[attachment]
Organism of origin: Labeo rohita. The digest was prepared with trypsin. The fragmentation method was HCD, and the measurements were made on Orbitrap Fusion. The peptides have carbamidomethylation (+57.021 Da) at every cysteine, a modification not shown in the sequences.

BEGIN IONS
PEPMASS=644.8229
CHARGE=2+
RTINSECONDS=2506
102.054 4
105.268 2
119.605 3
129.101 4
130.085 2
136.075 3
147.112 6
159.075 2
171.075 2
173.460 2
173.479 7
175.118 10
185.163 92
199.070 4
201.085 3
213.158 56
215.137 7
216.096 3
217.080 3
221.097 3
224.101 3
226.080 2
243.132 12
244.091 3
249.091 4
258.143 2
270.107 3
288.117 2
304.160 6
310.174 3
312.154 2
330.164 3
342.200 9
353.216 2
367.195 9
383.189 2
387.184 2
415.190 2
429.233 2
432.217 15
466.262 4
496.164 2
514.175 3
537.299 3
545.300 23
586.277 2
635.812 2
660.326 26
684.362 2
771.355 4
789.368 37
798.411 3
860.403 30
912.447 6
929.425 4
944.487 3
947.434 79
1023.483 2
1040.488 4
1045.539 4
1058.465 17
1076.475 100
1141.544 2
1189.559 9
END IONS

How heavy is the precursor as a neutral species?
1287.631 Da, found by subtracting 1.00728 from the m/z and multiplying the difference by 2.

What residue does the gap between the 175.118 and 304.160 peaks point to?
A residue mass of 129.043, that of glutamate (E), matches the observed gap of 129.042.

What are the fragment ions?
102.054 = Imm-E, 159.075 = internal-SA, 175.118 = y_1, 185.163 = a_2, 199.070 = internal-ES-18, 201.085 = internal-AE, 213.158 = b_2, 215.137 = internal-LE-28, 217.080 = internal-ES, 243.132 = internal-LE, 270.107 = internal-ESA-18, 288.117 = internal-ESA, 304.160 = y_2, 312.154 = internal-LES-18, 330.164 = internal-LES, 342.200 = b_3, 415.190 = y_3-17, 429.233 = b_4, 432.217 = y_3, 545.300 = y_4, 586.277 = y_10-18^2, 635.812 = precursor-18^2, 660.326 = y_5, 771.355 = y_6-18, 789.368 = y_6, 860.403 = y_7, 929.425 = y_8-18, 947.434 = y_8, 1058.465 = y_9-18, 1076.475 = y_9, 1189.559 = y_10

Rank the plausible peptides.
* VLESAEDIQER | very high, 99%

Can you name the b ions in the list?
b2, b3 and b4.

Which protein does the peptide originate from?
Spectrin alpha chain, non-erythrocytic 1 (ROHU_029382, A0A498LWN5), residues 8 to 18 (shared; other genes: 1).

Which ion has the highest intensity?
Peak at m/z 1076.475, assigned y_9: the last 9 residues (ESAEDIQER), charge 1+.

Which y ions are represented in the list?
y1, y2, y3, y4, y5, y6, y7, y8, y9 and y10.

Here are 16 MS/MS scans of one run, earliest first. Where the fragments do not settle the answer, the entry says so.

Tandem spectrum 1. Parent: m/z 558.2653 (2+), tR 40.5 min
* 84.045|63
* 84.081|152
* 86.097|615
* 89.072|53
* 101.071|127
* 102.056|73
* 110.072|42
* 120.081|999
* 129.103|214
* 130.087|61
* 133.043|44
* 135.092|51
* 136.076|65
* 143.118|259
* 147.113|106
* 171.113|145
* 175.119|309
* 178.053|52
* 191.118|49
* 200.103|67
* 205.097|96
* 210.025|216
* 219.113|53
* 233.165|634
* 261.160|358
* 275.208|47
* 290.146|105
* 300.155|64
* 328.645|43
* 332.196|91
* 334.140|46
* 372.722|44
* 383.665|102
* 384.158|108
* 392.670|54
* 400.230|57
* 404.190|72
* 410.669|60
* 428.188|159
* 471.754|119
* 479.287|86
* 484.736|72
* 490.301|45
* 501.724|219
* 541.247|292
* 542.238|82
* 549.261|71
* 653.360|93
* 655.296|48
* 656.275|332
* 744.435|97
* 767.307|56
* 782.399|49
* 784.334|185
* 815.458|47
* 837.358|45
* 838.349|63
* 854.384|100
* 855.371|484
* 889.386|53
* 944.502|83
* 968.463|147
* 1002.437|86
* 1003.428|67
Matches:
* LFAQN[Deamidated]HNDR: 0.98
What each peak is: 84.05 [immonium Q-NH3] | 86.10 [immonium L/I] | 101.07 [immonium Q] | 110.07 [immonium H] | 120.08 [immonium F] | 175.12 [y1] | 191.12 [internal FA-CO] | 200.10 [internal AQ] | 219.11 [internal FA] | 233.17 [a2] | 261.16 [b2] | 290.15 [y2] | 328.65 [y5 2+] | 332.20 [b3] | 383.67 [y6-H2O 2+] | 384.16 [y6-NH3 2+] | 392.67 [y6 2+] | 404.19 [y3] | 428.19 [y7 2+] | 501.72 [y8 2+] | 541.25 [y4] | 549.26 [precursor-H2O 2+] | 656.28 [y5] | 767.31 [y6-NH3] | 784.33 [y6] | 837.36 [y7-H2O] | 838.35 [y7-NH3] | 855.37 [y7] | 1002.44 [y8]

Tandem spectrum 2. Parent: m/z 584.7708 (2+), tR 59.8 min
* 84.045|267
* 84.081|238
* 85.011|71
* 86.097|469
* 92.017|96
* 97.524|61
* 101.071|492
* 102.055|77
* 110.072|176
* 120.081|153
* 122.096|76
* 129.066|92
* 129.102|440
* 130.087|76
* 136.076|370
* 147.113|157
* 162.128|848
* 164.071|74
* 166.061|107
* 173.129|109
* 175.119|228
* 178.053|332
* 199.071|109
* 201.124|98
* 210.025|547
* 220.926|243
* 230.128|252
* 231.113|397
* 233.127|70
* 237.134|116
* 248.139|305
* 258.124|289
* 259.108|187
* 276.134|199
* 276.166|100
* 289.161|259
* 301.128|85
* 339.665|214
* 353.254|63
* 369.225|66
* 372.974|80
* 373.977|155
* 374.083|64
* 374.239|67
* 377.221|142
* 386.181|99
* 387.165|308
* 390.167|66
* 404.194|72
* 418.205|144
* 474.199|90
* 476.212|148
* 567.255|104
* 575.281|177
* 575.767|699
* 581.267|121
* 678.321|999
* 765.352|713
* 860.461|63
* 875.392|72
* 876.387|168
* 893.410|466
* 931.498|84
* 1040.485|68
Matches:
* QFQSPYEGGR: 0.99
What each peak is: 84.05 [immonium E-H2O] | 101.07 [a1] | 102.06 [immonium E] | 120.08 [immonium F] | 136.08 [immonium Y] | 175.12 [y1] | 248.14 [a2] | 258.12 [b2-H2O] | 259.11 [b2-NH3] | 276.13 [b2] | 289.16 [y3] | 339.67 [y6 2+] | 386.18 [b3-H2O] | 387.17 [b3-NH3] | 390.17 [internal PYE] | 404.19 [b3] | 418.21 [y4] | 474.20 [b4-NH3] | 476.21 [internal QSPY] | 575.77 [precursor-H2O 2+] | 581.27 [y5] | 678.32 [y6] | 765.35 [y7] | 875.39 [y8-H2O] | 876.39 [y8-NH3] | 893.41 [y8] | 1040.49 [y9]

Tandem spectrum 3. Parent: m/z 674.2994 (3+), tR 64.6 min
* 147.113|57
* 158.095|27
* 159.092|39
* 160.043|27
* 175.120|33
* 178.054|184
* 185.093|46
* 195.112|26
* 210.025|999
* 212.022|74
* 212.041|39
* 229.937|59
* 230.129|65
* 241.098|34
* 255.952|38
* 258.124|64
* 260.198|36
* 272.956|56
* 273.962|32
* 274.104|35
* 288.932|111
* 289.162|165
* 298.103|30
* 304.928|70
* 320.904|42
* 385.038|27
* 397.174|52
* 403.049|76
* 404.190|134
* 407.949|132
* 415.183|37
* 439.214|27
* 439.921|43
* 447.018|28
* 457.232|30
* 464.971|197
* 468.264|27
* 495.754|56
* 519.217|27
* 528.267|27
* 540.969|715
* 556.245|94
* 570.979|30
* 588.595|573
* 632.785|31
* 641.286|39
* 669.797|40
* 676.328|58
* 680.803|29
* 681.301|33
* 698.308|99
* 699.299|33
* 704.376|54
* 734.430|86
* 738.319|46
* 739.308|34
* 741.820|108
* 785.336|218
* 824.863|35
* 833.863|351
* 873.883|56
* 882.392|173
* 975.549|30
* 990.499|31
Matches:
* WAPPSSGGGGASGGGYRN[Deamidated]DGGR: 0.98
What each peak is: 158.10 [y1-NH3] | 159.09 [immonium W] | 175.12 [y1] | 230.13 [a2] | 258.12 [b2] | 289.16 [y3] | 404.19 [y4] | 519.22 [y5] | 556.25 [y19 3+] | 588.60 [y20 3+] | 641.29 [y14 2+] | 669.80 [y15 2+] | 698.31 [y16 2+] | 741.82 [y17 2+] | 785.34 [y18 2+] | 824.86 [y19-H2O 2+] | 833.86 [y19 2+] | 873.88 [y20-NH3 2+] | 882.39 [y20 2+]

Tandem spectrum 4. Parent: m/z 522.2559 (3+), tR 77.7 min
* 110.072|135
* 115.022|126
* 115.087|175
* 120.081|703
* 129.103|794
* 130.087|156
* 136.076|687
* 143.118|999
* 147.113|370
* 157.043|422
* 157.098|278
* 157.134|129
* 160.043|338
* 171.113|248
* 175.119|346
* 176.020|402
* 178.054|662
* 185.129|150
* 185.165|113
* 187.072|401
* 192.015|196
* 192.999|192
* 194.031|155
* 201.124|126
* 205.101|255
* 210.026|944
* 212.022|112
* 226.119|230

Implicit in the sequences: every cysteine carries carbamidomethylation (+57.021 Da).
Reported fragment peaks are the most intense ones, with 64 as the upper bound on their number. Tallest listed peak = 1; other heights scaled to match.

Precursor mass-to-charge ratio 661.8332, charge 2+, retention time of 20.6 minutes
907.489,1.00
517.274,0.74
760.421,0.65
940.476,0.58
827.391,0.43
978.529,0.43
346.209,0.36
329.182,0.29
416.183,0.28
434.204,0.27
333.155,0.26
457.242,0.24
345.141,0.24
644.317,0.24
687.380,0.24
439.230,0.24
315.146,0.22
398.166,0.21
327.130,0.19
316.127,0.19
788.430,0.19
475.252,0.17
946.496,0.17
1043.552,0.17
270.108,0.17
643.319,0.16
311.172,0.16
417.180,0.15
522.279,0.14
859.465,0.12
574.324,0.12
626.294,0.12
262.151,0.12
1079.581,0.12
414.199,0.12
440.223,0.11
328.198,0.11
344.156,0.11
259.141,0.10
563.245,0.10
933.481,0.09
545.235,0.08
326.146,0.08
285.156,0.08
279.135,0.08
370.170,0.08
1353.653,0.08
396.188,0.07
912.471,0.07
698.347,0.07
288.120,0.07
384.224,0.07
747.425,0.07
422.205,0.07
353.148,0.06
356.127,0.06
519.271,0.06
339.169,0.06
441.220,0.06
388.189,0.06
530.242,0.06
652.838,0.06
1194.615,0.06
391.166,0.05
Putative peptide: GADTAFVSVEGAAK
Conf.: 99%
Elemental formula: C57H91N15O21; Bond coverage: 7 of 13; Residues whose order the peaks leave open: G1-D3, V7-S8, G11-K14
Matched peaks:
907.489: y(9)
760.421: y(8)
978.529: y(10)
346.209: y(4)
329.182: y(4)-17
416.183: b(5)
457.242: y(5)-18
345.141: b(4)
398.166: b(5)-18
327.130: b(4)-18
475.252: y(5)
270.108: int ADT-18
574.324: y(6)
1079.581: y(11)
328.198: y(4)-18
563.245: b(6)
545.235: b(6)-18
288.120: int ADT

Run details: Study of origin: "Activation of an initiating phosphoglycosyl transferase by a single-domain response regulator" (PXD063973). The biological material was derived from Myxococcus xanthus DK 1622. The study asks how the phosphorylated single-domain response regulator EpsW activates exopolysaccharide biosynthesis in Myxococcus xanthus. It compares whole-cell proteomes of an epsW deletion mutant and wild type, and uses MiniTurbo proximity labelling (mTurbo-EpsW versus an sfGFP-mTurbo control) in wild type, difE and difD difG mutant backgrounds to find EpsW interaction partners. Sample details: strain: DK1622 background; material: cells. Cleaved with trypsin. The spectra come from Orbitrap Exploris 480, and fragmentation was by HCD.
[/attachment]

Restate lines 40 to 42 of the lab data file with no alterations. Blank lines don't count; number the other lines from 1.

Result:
367.195 9
383.189 2
387.184 2